BAKERSFIELD, Calif.— Self-Insured Schools of California (SISC) converted to digital document management because its burgeoning paper files were becoming an impediment to productivity and, ultimately, to its ability to grow.

In the process of getting rid of the paper, the digital solution they chose, utilizing Laserfiche document management software, has led to significant productivity gains and is a reason that SISC is growing faster than ever.

“The addition of the Laserfiche imaging system to our operations has created an environment that has resulted in increased productivity and more efficient claims handling,” says Dr. Russell E. Bigler, who serves as CEO of SISC, a division of the Office of the Kern County Superintendent of Schools that insures 200,000 school employees and their dependents in 317 California school districts. SISC processed $685 million in premiums during the 2004-2005 fiscal year. That amount is expected to exceed $700 million during the 2005-2006 fiscal year.

The conversion to digital document management has had a positive impact on all five SISC departments – health insurance, workers compensation, property and liability insurance, administration and finance. But its effect on workers compensation operations, where case examiners are said to be three to four times more productive, stands out.

“The paper files in workers compensation were just about out of control,” explains Wanda Carl, who oversees the Laserfiche deployment as SISC’s office manager and systems administrator. “We were getting close to the legal limit of 150 cases per examiner but were not in a position to bring in more because we had no room.”

“We had a mechanical filing system occupying a 30 by 35 foot room, and were up to 40 four-drawer standing file cabinets. The files were literally backing the examiners into a corner.”

SISC had two choices: Move to larger quarters or reclaim the space by getting rid of the paper. “We never liked the idea of moving,” says Carl. “It would separate us from the rest of the Superintendent’s Office. And the examiners would still be dealing with all that paper.”

Instead, SISC turned to Tom Ziencina of DataNET Solutions, a Laserfiche value added reseller based in Anaheim, Calif. He developed a plan to convert the entire enterprise, which included a recommendation that they focus first on rescuing the workers compensation unit from its paper-related tribulations.

Starting late in 2003, SISC scanned the files of one case examiner after the other until all 18 were working entirely with digital files. “They were not only handling their cases three to four times more productively, they were feeling better about themselves and about coming to work,” Carl says “That was one of many unexpected side benefits.”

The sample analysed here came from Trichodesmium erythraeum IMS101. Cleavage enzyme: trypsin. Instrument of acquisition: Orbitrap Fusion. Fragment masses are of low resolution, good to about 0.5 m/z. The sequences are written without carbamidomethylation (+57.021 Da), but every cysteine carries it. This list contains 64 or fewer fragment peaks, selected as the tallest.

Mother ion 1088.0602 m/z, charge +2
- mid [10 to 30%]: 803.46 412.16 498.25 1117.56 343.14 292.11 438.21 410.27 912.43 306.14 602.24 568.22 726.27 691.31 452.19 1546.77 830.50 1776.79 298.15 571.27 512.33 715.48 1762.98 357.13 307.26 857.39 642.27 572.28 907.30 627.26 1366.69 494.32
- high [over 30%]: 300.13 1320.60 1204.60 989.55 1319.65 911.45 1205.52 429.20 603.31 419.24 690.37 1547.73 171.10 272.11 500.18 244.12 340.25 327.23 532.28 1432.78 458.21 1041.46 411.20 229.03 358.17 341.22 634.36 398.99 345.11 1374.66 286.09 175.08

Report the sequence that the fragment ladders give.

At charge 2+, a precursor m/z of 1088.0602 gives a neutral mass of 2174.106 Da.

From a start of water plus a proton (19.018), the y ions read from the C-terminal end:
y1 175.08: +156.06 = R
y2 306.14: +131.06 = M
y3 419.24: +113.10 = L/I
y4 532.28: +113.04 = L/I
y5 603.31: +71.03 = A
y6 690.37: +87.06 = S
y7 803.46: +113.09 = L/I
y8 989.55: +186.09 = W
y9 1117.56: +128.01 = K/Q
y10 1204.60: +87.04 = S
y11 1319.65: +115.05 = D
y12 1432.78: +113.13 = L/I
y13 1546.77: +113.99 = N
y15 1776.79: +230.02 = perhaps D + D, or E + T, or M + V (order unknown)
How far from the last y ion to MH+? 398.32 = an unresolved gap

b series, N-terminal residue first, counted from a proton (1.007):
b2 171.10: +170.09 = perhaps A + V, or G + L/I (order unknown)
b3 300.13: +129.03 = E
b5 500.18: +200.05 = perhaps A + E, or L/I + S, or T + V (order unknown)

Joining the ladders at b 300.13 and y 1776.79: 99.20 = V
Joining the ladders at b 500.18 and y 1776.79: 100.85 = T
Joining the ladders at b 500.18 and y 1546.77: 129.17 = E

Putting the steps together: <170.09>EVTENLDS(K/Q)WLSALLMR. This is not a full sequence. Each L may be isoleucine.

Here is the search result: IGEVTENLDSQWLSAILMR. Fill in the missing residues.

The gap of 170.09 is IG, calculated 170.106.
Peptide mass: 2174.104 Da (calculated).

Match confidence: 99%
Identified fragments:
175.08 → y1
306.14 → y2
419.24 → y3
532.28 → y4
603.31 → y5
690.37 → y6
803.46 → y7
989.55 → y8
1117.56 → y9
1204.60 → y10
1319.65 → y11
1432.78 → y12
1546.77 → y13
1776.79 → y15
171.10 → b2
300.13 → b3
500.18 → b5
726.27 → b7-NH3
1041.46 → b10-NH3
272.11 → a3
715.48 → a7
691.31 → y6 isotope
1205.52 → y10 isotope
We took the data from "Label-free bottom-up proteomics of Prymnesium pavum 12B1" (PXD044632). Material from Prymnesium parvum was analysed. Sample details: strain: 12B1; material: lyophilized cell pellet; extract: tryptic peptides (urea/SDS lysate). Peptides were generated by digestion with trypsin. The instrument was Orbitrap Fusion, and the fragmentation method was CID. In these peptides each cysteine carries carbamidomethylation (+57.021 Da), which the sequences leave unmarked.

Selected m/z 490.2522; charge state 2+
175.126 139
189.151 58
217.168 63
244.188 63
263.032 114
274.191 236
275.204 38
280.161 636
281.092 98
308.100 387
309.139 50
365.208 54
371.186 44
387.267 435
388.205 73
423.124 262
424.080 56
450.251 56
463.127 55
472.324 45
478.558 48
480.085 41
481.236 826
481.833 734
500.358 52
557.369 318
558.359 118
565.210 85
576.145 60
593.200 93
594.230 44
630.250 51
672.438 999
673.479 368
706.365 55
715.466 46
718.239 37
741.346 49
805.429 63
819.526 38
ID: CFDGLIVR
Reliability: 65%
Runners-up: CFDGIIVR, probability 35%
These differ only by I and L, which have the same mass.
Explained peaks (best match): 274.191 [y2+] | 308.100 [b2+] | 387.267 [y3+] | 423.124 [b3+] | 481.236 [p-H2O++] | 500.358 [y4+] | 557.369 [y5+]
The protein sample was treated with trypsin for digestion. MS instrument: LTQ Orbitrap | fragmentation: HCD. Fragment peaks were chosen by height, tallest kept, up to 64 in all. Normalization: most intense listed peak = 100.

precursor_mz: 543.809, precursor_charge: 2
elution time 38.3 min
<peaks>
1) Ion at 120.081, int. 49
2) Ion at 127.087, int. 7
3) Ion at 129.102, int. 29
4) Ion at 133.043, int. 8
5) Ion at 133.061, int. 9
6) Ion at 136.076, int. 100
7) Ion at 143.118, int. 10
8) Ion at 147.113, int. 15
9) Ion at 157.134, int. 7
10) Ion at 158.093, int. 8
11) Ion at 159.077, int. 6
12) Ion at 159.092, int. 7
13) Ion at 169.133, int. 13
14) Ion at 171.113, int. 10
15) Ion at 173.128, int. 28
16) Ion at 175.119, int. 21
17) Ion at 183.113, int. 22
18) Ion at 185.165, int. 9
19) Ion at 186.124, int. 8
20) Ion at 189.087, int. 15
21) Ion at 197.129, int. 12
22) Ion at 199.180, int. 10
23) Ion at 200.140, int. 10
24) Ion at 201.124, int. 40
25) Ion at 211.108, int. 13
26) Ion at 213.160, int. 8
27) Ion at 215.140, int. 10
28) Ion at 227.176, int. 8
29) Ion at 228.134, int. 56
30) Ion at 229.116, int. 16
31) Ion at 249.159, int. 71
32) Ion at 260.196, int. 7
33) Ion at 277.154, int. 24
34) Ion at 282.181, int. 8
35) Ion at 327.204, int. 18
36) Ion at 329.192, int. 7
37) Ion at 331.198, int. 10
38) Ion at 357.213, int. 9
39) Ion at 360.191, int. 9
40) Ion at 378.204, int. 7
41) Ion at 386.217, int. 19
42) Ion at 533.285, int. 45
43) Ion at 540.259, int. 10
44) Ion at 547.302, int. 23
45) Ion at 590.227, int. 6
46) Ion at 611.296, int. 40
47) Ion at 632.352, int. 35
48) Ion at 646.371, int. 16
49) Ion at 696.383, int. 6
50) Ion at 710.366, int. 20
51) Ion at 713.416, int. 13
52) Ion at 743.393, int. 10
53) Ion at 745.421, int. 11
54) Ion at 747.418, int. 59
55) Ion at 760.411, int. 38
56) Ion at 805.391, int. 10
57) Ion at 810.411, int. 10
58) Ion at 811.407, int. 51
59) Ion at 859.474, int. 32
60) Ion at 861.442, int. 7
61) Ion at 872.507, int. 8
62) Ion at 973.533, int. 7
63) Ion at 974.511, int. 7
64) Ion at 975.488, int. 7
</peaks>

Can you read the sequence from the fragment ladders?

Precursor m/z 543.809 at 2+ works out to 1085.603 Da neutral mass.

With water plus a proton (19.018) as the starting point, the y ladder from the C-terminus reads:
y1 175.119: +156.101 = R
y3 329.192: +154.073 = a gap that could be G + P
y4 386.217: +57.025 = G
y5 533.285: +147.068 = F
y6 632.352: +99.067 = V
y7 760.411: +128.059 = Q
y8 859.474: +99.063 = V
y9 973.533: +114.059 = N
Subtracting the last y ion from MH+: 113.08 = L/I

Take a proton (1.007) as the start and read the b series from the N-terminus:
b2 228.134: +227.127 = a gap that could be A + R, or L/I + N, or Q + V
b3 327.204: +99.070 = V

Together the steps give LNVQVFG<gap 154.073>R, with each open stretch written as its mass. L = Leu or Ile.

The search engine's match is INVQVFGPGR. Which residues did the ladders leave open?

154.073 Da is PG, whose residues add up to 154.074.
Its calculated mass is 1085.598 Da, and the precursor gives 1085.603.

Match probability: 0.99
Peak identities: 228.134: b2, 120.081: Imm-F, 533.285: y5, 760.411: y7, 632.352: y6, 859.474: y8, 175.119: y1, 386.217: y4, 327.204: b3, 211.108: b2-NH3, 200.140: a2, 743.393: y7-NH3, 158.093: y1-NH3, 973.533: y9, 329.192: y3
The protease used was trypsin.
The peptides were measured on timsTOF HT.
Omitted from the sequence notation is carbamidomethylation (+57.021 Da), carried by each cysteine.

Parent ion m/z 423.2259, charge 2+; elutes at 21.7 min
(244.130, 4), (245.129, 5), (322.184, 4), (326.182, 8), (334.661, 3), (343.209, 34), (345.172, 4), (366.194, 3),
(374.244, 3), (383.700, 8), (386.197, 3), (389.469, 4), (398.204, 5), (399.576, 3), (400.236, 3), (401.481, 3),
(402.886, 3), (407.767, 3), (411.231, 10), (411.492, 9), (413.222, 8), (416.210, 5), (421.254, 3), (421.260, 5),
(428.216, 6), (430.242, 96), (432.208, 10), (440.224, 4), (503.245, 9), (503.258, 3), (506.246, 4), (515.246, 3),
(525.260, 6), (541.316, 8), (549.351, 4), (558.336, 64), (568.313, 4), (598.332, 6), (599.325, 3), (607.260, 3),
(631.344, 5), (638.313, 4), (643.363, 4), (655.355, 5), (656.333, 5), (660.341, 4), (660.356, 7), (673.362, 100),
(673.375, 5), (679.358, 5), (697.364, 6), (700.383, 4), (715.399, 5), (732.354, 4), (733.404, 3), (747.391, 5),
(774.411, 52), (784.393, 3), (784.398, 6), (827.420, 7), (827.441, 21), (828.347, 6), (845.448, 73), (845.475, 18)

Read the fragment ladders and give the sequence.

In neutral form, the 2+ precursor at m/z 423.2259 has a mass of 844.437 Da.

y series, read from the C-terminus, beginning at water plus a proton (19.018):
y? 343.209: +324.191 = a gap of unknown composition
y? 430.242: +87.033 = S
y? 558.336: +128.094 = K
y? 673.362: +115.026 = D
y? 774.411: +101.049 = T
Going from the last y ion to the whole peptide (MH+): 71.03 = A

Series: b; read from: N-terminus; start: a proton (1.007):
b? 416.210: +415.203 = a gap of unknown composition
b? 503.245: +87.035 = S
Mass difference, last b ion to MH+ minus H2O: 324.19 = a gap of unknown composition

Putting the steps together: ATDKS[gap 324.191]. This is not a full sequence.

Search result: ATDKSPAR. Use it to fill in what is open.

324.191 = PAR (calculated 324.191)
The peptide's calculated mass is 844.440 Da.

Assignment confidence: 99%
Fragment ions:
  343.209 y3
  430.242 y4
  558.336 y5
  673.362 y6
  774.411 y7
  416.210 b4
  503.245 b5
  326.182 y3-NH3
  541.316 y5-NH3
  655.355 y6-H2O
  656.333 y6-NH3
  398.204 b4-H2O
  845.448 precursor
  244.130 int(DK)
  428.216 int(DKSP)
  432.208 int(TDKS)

Carl adds, “The most obvious improvement is to our ability to handle requests from outsiders, such as doctors and attorneys. The caller might need a report from a case that has been going on for 10 years. Before, it might have taken days to go through a 12-inch-thick file looking for this one item. Now, the examiner is able to find it in seconds. They then send it out by fax or email. In two minutes, the person on the phone is taken care of.”

All told, including scanning for all departments, SISC has digitized nearly two million pages of files, cleaning out the mechanical file system and getting rid of 40 file cabinets. They sold off the mechanical file and converted the 1050 square feet of reclaimed space into four new work stations and two offices. That conversion alone eliminated any immediate need to move to larger quarters. Combined with the space reclaimed by getting rid of the file cabinets, SISC now expects to be able to stay where it is for at least another five years.

Currently, 82 of 85 SISC employees, including Dr. Bigler, are using the Laserfiche document management solution every day. The three not yet on the system are field investigators who may soon have access to it remotely via laptops. Working with DataNET Solutions, SISC also plans to integrate Laserfiche with other software applications to automate some business processes.

Founded in 1978 as Self-Insured Schools of Kern County, SISC was empowered to act on behalf of member school districts to provide them with the top quality benefits for the lowest possible costs. As the original organization grew and succeeded in its mission, schools districts outside Kern County began asking to be allowed to join. The name was changed to Self-Insured Schools of California in 1996. Since then, SISC has grown from 44 employees serving 140 school districts to the present complement of 85 employees serving 317 districts.

About Laserfiche
Based in Long Beach, Calif., Laserfiche (www.laserfiche.com) creates simple and elegant document management solutions that help organizations run smarter. Laserfiche solutions are used in more than 21,000 government and business offices worldwide.